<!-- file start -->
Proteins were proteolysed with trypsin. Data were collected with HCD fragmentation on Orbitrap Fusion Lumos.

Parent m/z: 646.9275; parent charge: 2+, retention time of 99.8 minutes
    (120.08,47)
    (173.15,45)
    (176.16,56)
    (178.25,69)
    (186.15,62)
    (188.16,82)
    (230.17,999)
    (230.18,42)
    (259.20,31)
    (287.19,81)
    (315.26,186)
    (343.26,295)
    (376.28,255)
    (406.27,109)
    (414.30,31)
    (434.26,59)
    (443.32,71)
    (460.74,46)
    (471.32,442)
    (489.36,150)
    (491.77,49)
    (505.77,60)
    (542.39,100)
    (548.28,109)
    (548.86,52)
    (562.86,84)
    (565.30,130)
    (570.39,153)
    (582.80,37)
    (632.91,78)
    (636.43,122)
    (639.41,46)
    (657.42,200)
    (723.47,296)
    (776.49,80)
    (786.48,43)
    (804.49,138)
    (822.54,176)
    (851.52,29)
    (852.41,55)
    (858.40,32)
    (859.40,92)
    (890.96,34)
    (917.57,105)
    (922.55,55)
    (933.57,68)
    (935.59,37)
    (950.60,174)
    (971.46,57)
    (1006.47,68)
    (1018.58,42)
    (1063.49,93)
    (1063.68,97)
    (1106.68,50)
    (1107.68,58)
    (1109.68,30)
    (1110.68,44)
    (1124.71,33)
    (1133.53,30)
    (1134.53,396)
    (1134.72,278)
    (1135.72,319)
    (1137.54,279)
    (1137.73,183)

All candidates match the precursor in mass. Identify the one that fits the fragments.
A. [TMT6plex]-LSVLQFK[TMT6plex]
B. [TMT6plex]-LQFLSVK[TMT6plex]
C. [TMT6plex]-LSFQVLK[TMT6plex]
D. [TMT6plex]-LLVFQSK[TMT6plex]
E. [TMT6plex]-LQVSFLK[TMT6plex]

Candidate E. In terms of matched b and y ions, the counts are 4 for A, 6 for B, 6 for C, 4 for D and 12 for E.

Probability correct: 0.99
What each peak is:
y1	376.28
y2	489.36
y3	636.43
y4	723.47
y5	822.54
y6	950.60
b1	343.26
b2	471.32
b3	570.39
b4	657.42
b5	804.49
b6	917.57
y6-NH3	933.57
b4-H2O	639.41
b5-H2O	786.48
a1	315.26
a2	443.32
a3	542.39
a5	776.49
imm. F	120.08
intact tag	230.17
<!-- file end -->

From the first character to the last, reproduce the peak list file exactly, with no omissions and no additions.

Proteins were proteolysed with trypsin. Data were collected with HCD fragmentation on Orbitrap Fusion Lumos.

Parent m/z: 646.9275; parent charge: 2+, retention time of 99.8 minutes
    (120.08,47)
    (173.15,45)
    (176.16,56)
    (178.25,69)
    (186.15,62)
    (188.16,82)
    (230.17,999)
    (230.18,42)
    (259.20,31)
    (287.19,81)
    (315.26,186)
    (343.26,295)
    (376.28,255)
    (406.27,109)
    (414.30,31)
    (434.26,59)
    (443.32,71)
    (460.74,46)
    (471.32,442)
    (489.36,150)
    (491.77,49)
    (505.77,60)
    (542.39,100)
    (548.28,109)
    (548.86,52)
    (562.86,84)
    (565.30,130)
    (570.39,153)
    (582.80,37)
    (632.91,78)
    (636.43,122)
    (639.41,46)
    (657.42,200)
    (723.47,296)
    (776.49,80)
    (786.48,43)
    (804.49,138)
    (822.54,176)
    (851.52,29)
    (852.41,55)
    (858.40,32)
    (859.40,92)
    (890.96,34)
    (917.57,105)
    (922.55,55)
    (933.57,68)
    (935.59,37)
    (950.60,174)
    (971.46,57)
    (1006.47,68)
    (1018.58,42)
    (1063.49,93)
    (1063.68,97)
    (1106.68,50)
    (1107.68,58)
    (1109.68,30)
    (1110.68,44)
    (1124.71,33)
    (1133.53,30)
    (1134.53,396)
    (1134.72,278)
    (1135.72,319)
    (1137.54,279)
    (1137.73,183)

All candidates match the precursor in mass. Identify the one that fits the fragments.
A. [TMT6plex]-LSVLQFK[TMT6plex]
B. [TMT6plex]-LQFLSVK[TMT6plex]
C. [TMT6plex]-LSFQVLK[TMT6plex]
D. [TMT6plex]-LLVFQSK[TMT6plex]
E. [TMT6plex]-LQVSFLK[TMT6plex]

Candidate E. In terms of matched b and y ions, the counts are 4 for A, 6 for B, 6 for C, 4 for D and 12 for E.

Probability correct: 0.99
What each peak is:
y1	376.28
y2	489.36
y3	636.43
y4	723.47
y5	822.54
y6	950.60
b1	343.26
b2	471.32
b3	570.39
b4	657.42
b5	804.49
b6	917.57
y6-NH3	933.57
b4-H2O	639.41
b5-H2O	786.48
a1	315.26
a2	443.32
a3	542.39
a5	776.49
imm. F	120.08
intact tag	230.17